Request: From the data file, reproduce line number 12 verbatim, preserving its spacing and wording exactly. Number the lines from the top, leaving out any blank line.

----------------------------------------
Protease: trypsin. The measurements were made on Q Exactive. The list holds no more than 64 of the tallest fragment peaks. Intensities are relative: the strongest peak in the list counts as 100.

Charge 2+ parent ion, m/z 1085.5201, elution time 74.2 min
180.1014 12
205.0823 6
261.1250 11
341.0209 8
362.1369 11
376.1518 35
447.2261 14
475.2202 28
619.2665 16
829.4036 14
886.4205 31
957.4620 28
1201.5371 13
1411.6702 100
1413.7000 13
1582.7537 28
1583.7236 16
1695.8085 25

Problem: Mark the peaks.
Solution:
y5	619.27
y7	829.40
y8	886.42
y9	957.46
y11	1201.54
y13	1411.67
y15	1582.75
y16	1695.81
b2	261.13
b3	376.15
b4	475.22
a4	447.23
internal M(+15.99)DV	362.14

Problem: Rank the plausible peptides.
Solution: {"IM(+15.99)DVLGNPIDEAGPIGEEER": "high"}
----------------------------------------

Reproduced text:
829.4036 14